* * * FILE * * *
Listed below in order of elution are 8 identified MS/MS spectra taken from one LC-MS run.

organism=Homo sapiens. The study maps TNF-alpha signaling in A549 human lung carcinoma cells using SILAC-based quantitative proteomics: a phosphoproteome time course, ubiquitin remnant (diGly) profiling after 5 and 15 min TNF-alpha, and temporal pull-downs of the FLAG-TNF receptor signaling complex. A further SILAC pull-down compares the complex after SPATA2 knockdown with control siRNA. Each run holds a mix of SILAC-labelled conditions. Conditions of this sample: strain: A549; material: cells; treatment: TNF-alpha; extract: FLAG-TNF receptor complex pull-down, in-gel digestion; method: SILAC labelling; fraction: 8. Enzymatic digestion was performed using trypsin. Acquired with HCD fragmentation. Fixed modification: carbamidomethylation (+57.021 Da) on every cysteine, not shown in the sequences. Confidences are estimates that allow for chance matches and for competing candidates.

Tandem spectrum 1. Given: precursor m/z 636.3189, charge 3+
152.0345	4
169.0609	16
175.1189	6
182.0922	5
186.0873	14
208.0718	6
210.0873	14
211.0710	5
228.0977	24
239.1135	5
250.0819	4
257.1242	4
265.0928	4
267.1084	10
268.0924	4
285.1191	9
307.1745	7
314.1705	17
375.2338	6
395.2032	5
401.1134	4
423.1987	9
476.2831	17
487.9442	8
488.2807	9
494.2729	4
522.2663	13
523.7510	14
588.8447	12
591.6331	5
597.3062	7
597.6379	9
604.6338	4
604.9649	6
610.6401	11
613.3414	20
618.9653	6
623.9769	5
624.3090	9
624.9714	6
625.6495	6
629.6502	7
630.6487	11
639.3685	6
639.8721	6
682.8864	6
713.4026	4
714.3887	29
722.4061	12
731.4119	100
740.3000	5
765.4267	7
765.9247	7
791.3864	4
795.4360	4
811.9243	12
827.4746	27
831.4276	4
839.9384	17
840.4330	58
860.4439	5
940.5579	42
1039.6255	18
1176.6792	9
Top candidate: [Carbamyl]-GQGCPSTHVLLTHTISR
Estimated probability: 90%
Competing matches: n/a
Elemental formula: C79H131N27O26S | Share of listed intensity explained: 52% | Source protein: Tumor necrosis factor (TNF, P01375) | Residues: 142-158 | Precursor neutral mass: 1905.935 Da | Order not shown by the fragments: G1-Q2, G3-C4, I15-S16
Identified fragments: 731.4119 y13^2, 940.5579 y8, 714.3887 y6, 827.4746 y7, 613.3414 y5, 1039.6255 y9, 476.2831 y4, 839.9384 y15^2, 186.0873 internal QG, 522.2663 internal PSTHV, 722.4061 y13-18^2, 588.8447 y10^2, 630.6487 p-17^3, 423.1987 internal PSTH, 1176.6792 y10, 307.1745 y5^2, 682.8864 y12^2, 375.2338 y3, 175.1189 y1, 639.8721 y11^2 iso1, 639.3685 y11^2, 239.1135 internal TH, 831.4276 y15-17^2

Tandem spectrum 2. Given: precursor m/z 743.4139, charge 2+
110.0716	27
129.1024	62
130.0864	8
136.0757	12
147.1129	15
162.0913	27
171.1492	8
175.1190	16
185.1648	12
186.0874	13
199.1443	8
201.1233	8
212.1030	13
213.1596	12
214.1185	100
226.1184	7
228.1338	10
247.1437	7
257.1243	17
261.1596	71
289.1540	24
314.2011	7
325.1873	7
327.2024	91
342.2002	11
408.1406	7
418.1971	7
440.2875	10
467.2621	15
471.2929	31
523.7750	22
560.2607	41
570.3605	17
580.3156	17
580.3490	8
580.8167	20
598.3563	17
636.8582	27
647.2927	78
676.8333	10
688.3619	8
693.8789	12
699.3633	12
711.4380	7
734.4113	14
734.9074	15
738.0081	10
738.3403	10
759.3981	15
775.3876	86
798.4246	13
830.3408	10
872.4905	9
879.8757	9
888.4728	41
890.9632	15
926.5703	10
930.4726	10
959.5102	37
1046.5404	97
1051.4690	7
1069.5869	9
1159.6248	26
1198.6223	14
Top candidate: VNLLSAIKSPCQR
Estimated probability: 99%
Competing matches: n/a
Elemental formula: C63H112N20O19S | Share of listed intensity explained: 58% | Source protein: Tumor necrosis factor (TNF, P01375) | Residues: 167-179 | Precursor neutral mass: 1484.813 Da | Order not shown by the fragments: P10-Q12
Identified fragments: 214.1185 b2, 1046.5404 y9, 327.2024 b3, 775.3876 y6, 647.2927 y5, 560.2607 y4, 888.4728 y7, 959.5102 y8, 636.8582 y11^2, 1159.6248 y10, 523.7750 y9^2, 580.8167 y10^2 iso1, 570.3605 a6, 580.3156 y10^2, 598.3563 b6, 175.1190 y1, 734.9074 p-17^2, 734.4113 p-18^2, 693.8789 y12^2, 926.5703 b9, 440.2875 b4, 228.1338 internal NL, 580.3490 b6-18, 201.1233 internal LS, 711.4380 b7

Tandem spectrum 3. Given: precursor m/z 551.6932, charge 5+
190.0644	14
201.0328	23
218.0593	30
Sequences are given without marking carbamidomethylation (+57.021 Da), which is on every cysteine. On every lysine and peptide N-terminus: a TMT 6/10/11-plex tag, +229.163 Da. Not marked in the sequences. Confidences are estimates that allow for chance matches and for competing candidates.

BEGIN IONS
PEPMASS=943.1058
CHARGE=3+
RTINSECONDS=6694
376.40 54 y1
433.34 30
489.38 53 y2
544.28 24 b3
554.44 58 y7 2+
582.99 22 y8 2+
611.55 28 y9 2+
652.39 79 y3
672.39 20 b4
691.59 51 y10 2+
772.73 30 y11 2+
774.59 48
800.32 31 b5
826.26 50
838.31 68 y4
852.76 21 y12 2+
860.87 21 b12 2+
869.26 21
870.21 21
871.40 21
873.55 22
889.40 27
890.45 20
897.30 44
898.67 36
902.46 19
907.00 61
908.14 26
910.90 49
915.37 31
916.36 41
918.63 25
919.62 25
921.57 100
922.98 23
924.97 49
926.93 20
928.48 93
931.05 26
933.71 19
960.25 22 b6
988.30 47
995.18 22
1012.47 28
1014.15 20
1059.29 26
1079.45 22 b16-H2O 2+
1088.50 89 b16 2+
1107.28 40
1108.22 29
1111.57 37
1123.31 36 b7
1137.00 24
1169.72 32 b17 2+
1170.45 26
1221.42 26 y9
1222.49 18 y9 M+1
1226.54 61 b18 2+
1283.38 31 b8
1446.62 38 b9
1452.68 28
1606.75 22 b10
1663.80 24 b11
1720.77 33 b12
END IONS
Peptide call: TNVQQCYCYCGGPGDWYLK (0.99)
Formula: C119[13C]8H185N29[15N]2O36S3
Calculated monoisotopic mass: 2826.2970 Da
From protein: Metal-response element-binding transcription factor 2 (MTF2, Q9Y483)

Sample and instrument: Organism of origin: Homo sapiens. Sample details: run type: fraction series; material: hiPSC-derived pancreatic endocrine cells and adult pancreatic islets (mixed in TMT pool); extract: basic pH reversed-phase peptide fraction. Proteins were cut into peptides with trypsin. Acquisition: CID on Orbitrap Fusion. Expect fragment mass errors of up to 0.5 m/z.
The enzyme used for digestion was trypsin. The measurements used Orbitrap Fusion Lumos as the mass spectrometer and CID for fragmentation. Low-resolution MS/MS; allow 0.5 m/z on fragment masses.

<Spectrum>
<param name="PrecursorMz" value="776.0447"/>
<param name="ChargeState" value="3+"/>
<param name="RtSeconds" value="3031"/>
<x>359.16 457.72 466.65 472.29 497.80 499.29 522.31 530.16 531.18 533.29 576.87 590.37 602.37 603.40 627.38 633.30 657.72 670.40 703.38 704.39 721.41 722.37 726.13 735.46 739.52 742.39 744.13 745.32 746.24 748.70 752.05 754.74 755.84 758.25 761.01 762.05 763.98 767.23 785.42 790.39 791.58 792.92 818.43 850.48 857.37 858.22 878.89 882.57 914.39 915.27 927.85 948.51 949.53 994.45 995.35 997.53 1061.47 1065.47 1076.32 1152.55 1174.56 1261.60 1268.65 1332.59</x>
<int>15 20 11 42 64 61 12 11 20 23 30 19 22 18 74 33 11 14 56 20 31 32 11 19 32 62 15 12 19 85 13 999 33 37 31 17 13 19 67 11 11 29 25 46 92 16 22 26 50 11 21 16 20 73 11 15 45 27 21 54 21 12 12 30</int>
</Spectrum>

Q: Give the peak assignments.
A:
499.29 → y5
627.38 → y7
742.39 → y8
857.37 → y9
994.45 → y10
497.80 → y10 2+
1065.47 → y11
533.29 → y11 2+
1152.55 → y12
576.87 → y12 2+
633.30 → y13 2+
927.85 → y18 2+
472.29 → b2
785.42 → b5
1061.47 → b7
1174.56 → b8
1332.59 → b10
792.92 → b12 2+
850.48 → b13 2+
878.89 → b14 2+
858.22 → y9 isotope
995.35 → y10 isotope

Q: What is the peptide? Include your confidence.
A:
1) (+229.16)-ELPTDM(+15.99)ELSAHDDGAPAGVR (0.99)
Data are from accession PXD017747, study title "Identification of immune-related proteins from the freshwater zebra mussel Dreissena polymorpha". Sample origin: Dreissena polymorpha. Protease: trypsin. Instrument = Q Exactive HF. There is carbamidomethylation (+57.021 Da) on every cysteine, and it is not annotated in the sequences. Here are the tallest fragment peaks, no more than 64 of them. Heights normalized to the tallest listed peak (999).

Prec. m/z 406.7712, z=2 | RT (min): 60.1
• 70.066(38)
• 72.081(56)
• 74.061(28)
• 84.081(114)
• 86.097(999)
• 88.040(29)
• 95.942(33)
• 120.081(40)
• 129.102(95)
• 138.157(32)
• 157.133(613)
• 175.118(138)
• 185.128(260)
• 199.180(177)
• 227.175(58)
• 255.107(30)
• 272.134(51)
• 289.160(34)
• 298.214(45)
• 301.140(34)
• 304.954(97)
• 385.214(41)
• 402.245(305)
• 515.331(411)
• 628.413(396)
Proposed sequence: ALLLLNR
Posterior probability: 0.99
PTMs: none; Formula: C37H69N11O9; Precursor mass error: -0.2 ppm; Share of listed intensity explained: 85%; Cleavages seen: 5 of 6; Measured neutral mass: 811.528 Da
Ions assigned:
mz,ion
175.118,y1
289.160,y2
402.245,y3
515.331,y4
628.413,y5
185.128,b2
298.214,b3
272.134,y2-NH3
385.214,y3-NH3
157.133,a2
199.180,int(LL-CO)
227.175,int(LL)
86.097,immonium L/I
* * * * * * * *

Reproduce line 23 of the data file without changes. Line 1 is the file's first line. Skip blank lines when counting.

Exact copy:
395.2032	5